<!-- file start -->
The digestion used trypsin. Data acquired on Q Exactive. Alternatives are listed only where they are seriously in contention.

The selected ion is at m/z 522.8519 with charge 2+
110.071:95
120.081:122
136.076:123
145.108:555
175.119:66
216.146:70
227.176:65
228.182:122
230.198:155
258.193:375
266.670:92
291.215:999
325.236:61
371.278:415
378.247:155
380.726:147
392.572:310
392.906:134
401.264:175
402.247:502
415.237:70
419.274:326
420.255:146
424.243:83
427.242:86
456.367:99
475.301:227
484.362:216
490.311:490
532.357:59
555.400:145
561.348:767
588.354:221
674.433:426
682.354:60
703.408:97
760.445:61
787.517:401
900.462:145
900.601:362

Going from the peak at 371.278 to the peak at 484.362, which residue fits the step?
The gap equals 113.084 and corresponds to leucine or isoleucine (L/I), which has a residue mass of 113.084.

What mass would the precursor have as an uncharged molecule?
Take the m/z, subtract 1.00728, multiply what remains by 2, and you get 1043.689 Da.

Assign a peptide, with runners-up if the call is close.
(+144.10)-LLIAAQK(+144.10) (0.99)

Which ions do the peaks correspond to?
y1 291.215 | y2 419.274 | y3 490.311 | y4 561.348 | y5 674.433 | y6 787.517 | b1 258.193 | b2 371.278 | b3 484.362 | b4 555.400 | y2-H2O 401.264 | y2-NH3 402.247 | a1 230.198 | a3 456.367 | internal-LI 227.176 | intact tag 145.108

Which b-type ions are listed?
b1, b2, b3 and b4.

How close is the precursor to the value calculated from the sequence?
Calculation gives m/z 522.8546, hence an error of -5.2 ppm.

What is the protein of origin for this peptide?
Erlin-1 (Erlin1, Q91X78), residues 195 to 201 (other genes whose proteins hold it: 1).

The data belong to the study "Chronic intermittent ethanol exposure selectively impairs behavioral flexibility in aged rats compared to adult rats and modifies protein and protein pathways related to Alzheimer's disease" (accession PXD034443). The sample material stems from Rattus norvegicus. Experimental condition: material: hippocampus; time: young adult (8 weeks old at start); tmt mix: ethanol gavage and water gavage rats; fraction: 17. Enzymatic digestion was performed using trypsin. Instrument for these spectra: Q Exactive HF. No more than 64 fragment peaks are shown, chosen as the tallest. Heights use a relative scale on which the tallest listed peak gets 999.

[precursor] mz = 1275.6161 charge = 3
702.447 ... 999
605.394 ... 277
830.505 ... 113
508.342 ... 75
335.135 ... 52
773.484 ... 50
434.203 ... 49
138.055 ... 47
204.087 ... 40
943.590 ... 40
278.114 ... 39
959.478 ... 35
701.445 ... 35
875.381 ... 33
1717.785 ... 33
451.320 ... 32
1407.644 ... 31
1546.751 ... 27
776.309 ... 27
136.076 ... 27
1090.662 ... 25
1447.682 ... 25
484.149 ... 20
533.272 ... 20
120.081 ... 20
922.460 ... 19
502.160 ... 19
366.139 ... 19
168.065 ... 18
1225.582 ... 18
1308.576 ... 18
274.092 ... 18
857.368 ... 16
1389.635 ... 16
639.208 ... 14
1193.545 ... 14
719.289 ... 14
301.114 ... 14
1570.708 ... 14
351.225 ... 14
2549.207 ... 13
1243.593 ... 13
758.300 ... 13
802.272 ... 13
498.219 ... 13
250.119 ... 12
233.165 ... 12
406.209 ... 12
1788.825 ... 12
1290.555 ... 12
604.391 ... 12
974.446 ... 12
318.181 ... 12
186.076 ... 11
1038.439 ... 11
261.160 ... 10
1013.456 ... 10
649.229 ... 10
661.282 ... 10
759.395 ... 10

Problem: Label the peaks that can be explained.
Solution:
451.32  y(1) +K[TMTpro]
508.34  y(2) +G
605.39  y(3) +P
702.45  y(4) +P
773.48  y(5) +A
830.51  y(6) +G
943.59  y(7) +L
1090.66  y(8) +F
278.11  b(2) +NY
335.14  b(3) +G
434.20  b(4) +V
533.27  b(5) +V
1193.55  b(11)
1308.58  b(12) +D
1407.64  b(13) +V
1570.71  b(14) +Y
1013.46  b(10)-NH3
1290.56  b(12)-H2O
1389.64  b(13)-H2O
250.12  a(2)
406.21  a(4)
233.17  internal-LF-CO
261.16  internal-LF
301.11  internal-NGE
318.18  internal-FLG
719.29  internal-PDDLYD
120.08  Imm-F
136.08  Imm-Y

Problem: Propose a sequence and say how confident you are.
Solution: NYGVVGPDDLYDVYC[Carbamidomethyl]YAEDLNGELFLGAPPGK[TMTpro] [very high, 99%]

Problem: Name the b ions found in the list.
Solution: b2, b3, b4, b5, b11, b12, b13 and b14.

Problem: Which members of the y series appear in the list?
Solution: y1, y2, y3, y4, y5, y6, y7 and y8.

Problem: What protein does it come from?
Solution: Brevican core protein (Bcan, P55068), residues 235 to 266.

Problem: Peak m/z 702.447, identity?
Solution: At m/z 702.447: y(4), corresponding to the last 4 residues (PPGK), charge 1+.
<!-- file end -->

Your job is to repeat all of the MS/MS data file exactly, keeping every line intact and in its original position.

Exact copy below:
The digestion used trypsin. Data acquired on Q Exactive. Alternatives are listed only where they are seriously in contention.

The selected ion is at m/z 522.8519 with charge 2+
110.071:95
120.081:122
136.076:123
145.108:555
175.119:66
216.146:70
227.176:65
228.182:122
230.198:155
258.193:375
266.670:92
291.215:999
325.236:61
371.278:415
378.247:155
380.726:147
392.572:310
392.906:134
401.264:175
402.247:502
415.237:70
419.274:326
420.255:146
424.243:83
427.242:86
456.367:99
475.301:227
484.362:216
490.311:490
532.357:59
555.400:145
561.348:767
588.354:221
674.433:426
682.354:60
703.408:97
760.445:61
787.517:401
900.462:145
900.601:362

Going from the peak at 371.278 to the peak at 484.362, which residue fits the step?
The gap equals 113.084 and corresponds to leucine or isoleucine (L/I), which has a residue mass of 113.084.

What mass would the precursor have as an uncharged molecule?
Take the m/z, subtract 1.00728, multiply what remains by 2, and you get 1043.689 Da.

Assign a peptide, with runners-up if the call is close.
(+144.10)-LLIAAQK(+144.10) (0.99)

Which ions do the peaks correspond to?
y1 291.215 | y2 419.274 | y3 490.311 | y4 561.348 | y5 674.433 | y6 787.517 | b1 258.193 | b2 371.278 | b3 484.362 | b4 555.400 | y2-H2O 401.264 | y2-NH3 402.247 | a1 230.198 | a3 456.367 | internal-LI 227.176 | intact tag 145.108

Which b-type ions are listed?
b1, b2, b3 and b4.

How close is the precursor to the value calculated from the sequence?
Calculation gives m/z 522.8546, hence an error of -5.2 ppm.

What is the protein of origin for this peptide?
Erlin-1 (Erlin1, Q91X78), residues 195 to 201 (other genes whose proteins hold it: 1).

The data belong to the study "Chronic intermittent ethanol exposure selectively impairs behavioral flexibility in aged rats compared to adult rats and modifies protein and protein pathways related to Alzheimer's disease" (accession PXD034443). The sample material stems from Rattus norvegicus. Experimental condition: material: hippocampus; time: young adult (8 weeks old at start); tmt mix: ethanol gavage and water gavage rats; fraction: 17. Enzymatic digestion was performed using trypsin. Instrument for these spectra: Q Exactive HF. No more than 64 fragment peaks are shown, chosen as the tallest. Heights use a relative scale on which the tallest listed peak gets 999.

[precursor] mz = 1275.6161 charge = 3
702.447 ... 999
605.394 ... 277
830.505 ... 113
508.342 ... 75
335.135 ... 52
773.484 ... 50
434.203 ... 49
138.055 ... 47
204.087 ... 40
943.590 ... 40
278.114 ... 39
959.478 ... 35
701.445 ... 35
875.381 ... 33
1717.785 ... 33
451.320 ... 32
1407.644 ... 31
1546.751 ... 27
776.309 ... 27
136.076 ... 27
1090.662 ... 25
1447.682 ... 25
484.149 ... 20
533.272 ... 20
120.081 ... 20
922.460 ... 19
502.160 ... 19
366.139 ... 19
168.065 ... 18
1225.582 ... 18
1308.576 ... 18
274.092 ... 18
857.368 ... 16
1389.635 ... 16
639.208 ... 14
1193.545 ... 14
719.289 ... 14
301.114 ... 14
1570.708 ... 14
351.225 ... 14
2549.207 ... 13
1243.593 ... 13
758.300 ... 13
802.272 ... 13
498.219 ... 13
250.119 ... 12
233.165 ... 12
406.209 ... 12
1788.825 ... 12
1290.555 ... 12
604.391 ... 12
974.446 ... 12
318.181 ... 12
186.076 ... 11
1038.439 ... 11
261.160 ... 10
1013.456 ... 10
649.229 ... 10
661.282 ... 10
759.395 ... 10

Problem: Label the peaks that can be explained.
Solution:
451.32  y(1) +K[TMTpro]
508.34  y(2) +G
605.39  y(3) +P
702.45  y(4) +P
773.48  y(5) +A
830.51  y(6) +G
943.59  y(7) +L
1090.66  y(8) +F
278.11  b(2) +NY
335.14  b(3) +G
434.20  b(4) +V
533.27  b(5) +V
1193.55  b(11)
1308.58  b(12) +D
1407.64  b(13) +V
1570.71  b(14) +Y
1013.46  b(10)-NH3
1290.56  b(12)-H2O
1389.64  b(13)-H2O
250.12  a(2)
406.21  a(4)
233.17  internal-LF-CO
261.16  internal-LF
301.11  internal-NGE
318.18  internal-FLG
719.29  internal-PDDLYD
120.08  Imm-F
136.08  Imm-Y

Problem: Propose a sequence and say how confident you are.
Solution: NYGVVGPDDLYDVYC[Carbamidomethyl]YAEDLNGELFLGAPPGK[TMTpro] [very high, 99%]

Problem: Name the b ions found in the list.
Solution: b2, b3, b4, b5, b11, b12, b13 and b14.

Problem: Which members of the y series appear in the list?
Solution: y1, y2, y3, y4, y5, y6, y7 and y8.

Problem: What protein does it come from?
Solution: Brevican core protein (Bcan, P55068), residues 235 to 266.

Problem: Peak m/z 702.447, identity?
Solution: At m/z 702.447: y(4), corresponding to the last 4 residues (PPGK), charge 1+.